Marshall illustrated the use of consumer's surplus by means of examples taken from the field of taxation. If, to refer back to the diagram, a tax of CT per unit is placed on the product and this results in a rise in price of the same amount (from OC to OT) and a reduction in the amount demanded (from OH to OM) the amount that the consumer would pay in taxes is the sum represented by the area CRBT. But the consumer is not only worse off because he has suffered a reduction in the amount available for spending represented by the area CRBT. The consumer would cease to demand the quantity MH for which he would have been willing to pay the sum of money represented by the area MHAB. He would gain the sum of money represented by the area MHAR (the money he previously spent to secure MH). The money gained would be less than the value to him of the product lost. Consequently, in addition to the loss suffered as a result of paying over a certain amount in taxes, there would be a loss of consumer's surplus represented by the area RAB. Marshall suggested that a government, having to obtain a given sum by taxation, should choose objects of taxation with a view to minimizing the loss of consumer's surplus.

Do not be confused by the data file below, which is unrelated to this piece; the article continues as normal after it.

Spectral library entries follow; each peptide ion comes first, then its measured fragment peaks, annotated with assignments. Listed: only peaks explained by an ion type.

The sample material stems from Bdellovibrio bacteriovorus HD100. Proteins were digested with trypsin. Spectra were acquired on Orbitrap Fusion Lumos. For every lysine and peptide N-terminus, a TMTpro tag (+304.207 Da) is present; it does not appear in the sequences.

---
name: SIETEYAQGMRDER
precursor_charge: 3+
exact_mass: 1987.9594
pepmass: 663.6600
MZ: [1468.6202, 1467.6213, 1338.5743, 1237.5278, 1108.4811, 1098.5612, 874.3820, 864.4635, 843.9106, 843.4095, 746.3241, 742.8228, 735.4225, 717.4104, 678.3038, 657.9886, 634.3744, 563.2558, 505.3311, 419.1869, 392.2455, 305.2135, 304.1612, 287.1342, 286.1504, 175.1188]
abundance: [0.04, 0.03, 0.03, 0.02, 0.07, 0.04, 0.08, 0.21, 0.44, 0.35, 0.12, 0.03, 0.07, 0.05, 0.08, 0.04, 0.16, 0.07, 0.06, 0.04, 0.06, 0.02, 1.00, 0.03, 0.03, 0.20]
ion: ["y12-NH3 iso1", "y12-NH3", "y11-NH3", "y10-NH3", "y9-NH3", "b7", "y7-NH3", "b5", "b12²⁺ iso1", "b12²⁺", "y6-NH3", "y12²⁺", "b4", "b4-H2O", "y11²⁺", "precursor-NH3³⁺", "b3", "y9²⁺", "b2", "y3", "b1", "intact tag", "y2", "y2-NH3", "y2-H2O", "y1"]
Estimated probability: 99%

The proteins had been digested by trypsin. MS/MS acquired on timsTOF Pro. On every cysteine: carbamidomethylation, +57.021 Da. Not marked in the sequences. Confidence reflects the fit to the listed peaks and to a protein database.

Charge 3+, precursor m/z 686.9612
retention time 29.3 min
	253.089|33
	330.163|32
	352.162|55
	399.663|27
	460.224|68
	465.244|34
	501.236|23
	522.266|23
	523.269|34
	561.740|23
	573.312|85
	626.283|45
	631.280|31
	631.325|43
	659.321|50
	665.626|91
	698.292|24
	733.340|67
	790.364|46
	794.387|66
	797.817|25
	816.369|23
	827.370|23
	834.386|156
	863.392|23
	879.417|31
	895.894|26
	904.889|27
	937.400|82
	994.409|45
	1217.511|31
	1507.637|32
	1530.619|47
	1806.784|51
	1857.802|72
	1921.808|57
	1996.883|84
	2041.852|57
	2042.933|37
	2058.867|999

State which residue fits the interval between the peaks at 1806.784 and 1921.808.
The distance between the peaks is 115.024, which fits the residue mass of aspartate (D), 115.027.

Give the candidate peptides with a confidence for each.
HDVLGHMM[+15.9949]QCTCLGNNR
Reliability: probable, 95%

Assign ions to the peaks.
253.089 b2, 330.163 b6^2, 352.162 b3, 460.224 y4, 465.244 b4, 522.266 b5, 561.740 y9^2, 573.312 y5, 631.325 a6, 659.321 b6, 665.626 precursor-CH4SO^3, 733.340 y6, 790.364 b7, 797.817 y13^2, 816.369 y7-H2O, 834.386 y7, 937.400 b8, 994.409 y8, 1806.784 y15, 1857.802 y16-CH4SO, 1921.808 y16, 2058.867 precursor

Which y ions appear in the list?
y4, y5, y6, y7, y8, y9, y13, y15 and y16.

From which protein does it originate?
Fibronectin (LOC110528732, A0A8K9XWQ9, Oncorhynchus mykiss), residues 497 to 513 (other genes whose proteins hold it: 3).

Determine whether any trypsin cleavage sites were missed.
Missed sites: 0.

Marshall's most celebrated application of the concept of consumer's surplus was his suggestion that it might be advantageous to tax industries subject to diminishing returns (in which, owing to a fall in the supply price due to the decrease in output, the loss of consumer's surplus could well be less than the proceeds of the tax) and to subsidize industries subject to increasing returns (in which, owing to the reduction in supply price brought about by the increase in output, the gain in consumer's surplus could well exceed the amount of the bounty). Thus the combination of tax and bounty might, on balance, lead to a net gain for consumers. The proposal to make price equal to marginal cost in industries in which average cost is greater than marginal cost—the amount by which consumer expenditures fall short of total costs being made up by a government subsidy (which has had the support of many modern economists)—may be regarded as a variant of the Marshallian suggestion.